Huntington’s disease is a disorder in which nerve cells in certain parts of the brain degenerate. This disorder is passed down through families due to a genetic defect on chromosome 4. This defect causes part of DNA called a CAG repeat to occur more times than it’s supposed to. The larger number of repeats in the DNA, the higher the chances of someone developing symptoms at an early age.
Huntington’s disease causes symptoms such as:
- Uncontrolled movements
- Dementia that worsens over time
Researchers have now demonstrated that skin cells can be converted to a specific type of brain cell called medium spiny neurons, which are most affected by Huntington’s disease. Their technique is unique due to their new process that bypasses the stem cell phase.
The reasearch involved adult human skin cells, which are more easily accessible. Using a patient’s own cells ensures that their immune system will not reject them.
In a skin cell, DNA instructions on how to be different types of cells are hidden. Exposure to two micronRNAs, called miR-9 and miR-124, alters how those instructions are packed away inside the cell. As soon as the genes important for becoming brain cells opened up, researchers started to tweak the chemical signals, exposing the cells to additional molecules called transcription factors. These molecules are present in the part of the brain where the medium spiny neurons are common. The skin cells were eventually converted into the brain cells after prolonged exposure to the transcription factors.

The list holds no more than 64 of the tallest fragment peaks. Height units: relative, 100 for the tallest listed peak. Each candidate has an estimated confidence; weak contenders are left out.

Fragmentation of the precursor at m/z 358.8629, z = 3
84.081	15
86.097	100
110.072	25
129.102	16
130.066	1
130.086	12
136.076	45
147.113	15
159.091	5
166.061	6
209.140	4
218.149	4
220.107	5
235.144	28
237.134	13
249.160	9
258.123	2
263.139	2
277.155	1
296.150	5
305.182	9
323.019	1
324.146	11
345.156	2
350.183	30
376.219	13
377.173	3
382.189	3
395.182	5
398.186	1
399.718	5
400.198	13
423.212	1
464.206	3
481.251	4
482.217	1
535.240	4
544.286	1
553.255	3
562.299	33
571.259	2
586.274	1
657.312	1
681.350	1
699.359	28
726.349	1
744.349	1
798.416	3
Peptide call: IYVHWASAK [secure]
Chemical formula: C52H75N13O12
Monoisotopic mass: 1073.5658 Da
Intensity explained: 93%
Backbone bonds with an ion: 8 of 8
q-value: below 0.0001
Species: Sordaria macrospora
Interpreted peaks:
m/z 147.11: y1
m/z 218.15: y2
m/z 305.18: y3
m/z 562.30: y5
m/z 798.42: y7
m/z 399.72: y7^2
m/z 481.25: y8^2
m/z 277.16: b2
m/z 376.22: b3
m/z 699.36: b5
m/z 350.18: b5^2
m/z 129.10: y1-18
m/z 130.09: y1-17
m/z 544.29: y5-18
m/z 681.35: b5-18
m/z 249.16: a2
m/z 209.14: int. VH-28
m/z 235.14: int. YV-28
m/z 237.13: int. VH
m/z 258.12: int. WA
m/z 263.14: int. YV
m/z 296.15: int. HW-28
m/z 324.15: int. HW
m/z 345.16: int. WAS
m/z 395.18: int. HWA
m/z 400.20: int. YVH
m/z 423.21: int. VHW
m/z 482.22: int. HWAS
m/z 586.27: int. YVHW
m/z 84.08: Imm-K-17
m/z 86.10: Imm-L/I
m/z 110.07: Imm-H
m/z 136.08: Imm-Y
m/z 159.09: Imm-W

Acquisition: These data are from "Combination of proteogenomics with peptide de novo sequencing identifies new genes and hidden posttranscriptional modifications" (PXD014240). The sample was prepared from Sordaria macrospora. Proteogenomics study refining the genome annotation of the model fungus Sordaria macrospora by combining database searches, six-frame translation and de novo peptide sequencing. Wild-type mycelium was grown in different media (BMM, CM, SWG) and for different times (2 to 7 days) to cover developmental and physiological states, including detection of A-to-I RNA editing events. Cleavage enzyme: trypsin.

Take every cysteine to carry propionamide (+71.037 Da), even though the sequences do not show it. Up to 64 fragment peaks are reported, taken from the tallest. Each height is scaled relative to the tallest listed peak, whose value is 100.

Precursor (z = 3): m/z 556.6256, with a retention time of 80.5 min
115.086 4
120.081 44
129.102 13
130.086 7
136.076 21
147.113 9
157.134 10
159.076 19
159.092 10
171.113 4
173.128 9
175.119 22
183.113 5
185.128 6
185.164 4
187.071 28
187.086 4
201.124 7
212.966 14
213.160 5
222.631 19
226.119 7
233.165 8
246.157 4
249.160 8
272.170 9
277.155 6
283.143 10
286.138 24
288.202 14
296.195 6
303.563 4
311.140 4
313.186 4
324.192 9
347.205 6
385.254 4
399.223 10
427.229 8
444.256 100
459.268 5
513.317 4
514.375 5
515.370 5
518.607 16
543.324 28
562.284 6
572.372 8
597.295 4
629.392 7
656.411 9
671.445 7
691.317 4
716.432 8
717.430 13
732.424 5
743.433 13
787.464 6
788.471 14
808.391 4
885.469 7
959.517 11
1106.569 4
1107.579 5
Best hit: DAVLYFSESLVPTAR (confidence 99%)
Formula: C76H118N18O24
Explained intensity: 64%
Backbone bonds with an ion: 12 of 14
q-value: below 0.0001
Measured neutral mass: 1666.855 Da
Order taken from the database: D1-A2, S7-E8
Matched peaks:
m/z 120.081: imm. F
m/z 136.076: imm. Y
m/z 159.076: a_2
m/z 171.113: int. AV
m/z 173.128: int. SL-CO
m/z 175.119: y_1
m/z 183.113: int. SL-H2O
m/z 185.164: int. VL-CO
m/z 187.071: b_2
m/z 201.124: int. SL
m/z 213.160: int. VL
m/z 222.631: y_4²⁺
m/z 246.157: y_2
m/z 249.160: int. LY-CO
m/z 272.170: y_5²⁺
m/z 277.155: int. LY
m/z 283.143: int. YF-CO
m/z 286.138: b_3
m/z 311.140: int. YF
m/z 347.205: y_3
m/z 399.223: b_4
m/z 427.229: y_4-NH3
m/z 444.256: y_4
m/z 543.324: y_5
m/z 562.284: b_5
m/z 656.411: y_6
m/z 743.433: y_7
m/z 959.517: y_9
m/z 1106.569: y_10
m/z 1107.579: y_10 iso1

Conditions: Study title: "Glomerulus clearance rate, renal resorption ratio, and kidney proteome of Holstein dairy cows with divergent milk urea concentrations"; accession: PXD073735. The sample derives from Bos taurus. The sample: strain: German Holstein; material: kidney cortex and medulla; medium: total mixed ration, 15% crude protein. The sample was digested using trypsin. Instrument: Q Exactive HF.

The cells were then injected into the brains of mice and were proven to look and behave the way native medium spiny neurons would.
Researchers are now taking skin cells from patients with Huntington’s disease and reprogramming them into the necessary brain cells. Plans to inject mice with a model of Huntington’s diseased with reprogrammed cells is underway.
Information compiled from Sciencedaily.com